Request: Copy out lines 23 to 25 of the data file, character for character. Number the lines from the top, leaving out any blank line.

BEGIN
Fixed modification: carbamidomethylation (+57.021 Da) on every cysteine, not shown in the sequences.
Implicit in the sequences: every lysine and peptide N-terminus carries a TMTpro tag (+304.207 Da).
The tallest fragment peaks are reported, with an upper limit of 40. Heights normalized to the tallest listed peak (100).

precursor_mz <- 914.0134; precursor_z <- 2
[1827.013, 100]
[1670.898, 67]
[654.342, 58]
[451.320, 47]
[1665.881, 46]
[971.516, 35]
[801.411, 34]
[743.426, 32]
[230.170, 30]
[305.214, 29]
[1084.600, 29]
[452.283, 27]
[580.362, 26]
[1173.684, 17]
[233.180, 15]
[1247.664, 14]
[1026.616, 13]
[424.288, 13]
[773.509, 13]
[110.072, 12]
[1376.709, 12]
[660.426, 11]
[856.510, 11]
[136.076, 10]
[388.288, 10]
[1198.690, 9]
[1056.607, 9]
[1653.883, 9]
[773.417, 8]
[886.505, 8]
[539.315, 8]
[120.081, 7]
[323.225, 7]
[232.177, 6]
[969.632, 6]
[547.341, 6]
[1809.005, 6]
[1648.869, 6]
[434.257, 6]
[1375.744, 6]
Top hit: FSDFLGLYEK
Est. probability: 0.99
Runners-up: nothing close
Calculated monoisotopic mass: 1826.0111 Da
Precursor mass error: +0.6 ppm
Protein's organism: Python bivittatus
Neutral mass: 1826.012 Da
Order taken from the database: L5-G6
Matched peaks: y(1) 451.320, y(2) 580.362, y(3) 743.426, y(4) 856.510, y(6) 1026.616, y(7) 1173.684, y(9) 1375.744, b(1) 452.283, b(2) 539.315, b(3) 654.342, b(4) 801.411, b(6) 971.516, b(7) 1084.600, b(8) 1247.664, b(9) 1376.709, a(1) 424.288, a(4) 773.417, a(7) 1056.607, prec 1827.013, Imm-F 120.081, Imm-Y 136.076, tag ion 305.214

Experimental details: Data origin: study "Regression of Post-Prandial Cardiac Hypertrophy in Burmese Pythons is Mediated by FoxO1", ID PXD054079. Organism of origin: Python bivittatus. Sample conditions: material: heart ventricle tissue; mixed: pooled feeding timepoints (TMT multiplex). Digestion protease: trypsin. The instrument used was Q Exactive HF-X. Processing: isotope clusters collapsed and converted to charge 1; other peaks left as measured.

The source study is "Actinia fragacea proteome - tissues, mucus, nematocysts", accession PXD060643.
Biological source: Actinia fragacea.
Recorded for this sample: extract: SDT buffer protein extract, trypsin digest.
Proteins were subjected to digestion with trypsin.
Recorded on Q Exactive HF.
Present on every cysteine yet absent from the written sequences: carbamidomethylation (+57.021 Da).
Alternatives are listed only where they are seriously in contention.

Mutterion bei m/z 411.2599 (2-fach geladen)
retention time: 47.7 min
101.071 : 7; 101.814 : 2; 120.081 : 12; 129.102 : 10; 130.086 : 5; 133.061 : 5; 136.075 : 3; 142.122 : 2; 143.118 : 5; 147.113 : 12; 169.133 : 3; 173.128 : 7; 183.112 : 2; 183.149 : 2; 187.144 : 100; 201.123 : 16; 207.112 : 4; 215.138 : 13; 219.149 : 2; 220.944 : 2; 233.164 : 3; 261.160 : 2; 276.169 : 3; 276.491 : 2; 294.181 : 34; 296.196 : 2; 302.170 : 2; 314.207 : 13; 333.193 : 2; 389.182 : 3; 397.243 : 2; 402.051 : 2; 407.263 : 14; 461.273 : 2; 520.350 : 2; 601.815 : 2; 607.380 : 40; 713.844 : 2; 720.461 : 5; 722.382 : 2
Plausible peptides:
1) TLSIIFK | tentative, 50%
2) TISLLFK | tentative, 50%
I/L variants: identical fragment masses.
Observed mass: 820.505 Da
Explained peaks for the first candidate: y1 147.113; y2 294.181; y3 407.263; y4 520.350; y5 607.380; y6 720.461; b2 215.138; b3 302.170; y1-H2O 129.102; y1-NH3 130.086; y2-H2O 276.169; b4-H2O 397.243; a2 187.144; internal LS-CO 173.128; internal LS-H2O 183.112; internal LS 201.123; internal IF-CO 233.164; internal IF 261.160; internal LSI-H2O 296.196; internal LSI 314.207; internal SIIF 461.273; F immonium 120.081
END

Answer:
[773.509, 13]
[110.072, 12]
[1376.709, 12]